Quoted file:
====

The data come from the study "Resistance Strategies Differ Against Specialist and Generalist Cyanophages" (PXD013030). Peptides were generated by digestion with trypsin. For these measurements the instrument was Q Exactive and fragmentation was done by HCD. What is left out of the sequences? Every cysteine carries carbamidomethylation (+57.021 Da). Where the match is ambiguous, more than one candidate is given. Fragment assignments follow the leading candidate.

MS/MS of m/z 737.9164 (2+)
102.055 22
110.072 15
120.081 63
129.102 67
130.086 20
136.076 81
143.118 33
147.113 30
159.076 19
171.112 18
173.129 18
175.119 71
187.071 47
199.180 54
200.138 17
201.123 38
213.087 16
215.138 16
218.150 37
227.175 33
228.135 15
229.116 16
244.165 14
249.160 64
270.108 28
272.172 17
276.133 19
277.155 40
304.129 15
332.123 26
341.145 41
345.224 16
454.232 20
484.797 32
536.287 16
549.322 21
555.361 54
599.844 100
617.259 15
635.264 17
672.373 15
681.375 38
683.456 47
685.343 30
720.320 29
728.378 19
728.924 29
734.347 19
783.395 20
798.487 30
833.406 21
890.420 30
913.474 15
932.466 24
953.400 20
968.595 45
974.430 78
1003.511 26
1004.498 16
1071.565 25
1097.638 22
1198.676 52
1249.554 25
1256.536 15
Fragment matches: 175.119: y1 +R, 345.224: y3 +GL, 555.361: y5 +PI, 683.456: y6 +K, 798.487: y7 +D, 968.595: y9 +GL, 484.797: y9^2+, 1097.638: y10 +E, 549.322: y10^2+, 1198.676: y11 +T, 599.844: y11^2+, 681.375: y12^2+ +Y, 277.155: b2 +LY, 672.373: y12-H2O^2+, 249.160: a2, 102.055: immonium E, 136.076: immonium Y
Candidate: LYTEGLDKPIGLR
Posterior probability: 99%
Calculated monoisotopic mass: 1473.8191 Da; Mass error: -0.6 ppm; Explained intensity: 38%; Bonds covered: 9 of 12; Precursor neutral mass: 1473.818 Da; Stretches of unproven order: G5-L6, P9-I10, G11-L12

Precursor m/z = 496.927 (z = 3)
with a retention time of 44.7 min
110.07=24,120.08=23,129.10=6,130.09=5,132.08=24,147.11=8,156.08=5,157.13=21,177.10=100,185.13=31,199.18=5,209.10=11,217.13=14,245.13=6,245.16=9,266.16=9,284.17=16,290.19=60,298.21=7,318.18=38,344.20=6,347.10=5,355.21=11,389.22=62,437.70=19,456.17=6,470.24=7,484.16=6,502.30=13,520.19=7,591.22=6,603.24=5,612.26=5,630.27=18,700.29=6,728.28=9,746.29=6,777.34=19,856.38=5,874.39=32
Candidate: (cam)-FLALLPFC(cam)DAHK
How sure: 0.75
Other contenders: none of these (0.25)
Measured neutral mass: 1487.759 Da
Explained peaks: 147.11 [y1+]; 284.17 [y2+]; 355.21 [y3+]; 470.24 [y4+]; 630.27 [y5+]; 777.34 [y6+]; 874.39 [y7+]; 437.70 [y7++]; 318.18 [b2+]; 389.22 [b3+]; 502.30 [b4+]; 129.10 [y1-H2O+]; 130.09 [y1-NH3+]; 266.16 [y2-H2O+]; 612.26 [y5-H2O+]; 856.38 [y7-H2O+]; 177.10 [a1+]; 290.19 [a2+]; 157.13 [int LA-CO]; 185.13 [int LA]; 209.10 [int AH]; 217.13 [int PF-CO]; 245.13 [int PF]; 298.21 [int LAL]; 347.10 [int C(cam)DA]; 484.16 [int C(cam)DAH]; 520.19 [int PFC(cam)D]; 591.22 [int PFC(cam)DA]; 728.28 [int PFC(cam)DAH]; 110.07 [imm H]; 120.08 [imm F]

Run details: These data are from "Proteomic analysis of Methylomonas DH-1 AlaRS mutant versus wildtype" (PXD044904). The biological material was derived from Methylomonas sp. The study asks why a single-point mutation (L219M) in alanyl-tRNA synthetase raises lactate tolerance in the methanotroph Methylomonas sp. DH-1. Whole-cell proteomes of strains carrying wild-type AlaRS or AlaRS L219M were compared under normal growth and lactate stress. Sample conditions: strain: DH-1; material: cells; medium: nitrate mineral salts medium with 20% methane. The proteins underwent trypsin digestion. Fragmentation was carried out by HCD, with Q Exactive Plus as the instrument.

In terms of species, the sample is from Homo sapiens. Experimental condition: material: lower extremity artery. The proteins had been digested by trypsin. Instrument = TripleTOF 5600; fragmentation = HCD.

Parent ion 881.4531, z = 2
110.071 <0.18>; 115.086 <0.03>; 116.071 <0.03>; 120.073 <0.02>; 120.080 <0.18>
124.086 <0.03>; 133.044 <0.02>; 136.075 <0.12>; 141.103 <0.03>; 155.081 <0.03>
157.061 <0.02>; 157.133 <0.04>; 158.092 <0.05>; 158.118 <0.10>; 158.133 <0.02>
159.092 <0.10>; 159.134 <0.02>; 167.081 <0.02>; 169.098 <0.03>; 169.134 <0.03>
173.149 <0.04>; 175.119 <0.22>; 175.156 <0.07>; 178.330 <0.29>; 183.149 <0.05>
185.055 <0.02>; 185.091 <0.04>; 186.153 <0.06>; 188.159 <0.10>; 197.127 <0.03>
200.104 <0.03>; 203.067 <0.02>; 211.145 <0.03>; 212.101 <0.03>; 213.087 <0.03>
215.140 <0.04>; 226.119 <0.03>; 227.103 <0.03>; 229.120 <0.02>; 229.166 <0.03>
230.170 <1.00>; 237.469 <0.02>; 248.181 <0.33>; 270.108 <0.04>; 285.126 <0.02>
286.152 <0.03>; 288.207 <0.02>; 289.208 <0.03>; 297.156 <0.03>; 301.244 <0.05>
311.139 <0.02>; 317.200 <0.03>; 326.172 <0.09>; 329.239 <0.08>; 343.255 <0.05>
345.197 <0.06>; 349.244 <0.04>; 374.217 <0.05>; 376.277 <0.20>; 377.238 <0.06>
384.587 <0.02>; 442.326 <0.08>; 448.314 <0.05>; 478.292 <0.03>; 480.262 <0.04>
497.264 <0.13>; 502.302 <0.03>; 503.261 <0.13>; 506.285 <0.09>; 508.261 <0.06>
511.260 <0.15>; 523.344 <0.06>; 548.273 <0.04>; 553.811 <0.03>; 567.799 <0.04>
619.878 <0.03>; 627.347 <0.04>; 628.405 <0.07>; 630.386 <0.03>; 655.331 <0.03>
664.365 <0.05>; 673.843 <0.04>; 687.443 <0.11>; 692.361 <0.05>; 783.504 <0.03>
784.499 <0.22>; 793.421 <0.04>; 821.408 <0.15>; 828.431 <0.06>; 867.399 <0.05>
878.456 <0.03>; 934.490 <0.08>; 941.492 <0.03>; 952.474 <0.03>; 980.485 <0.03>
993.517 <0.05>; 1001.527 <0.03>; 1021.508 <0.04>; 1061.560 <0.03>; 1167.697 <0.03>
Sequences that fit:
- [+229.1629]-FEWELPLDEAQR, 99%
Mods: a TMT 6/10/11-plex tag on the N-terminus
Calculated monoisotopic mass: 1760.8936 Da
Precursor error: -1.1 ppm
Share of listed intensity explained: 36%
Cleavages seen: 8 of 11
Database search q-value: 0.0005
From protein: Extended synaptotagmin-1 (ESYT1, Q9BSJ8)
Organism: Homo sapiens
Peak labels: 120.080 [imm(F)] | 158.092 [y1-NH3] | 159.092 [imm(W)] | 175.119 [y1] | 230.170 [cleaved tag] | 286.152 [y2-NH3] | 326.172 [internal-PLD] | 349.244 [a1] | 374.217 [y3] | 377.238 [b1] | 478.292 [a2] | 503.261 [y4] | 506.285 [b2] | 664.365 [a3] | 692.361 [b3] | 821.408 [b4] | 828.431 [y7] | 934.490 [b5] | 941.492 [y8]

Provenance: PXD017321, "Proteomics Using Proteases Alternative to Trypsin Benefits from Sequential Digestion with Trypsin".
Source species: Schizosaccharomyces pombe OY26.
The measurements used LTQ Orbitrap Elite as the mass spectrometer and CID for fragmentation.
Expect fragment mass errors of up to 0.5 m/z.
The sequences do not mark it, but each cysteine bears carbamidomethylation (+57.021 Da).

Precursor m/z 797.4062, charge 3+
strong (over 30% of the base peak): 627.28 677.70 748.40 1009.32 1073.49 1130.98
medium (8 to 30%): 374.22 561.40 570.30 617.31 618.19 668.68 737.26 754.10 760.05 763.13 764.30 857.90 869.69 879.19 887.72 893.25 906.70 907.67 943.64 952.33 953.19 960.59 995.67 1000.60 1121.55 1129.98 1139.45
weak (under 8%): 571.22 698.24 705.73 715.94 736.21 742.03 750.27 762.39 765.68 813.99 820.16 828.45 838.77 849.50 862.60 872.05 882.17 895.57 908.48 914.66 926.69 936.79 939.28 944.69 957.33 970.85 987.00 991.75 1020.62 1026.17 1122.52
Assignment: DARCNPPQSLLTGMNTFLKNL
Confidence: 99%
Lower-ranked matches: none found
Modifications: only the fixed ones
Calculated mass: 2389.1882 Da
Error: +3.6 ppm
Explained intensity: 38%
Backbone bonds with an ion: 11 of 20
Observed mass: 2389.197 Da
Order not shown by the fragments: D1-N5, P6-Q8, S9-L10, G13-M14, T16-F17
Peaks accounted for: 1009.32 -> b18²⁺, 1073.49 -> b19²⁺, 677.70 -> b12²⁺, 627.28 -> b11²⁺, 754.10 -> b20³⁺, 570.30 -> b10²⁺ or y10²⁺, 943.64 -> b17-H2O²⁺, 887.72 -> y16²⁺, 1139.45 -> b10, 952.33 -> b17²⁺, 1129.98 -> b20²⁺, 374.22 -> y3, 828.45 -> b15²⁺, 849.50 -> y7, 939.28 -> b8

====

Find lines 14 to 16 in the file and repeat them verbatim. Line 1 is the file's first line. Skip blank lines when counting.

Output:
175.119 71
187.071 47
199.180 54